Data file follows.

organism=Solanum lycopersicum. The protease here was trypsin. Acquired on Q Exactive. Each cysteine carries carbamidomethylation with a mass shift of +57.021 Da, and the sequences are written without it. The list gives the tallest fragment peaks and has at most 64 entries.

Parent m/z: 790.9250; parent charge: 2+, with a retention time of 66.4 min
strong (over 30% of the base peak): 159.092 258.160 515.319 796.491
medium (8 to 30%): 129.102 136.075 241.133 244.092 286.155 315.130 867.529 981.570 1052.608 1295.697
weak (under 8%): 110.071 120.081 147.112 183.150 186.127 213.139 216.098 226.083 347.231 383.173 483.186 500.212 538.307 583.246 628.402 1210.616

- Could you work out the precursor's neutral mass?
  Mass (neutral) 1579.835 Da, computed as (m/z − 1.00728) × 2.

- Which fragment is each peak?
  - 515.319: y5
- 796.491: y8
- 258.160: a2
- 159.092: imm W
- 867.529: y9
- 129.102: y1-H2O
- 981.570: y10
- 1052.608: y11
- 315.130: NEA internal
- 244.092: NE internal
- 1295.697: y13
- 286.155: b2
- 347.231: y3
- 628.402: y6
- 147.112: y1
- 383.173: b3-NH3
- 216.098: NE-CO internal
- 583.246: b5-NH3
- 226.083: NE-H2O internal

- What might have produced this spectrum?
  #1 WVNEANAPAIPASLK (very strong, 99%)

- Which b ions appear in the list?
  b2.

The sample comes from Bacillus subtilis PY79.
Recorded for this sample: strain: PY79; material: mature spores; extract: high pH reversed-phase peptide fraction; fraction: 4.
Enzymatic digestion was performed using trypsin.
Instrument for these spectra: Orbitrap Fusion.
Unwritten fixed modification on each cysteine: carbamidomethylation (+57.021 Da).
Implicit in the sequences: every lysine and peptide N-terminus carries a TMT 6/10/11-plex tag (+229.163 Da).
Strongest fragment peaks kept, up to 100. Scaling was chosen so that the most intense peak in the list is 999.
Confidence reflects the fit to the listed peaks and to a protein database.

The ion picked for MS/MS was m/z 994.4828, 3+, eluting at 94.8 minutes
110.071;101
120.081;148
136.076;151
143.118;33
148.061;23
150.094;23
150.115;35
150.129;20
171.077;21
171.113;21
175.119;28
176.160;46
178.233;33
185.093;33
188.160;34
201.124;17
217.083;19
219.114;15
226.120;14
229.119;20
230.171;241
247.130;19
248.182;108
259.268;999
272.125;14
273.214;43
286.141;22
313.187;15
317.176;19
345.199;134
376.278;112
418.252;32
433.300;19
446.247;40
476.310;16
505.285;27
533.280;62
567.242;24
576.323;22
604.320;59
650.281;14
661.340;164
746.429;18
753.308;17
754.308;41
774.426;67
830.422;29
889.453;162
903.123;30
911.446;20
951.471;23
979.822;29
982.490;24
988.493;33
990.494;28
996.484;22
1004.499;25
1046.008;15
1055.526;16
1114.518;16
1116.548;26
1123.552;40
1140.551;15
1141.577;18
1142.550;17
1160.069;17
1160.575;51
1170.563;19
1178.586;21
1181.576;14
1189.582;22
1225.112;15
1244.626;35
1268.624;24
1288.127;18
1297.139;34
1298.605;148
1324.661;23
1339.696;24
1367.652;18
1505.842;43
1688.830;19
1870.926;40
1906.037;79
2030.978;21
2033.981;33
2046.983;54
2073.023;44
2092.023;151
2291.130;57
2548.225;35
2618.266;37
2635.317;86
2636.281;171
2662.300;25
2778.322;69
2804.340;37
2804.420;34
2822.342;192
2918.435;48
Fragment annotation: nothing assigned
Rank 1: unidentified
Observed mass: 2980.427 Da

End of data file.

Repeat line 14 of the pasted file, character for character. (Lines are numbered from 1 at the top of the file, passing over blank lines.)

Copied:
- 129.102: y1-H2O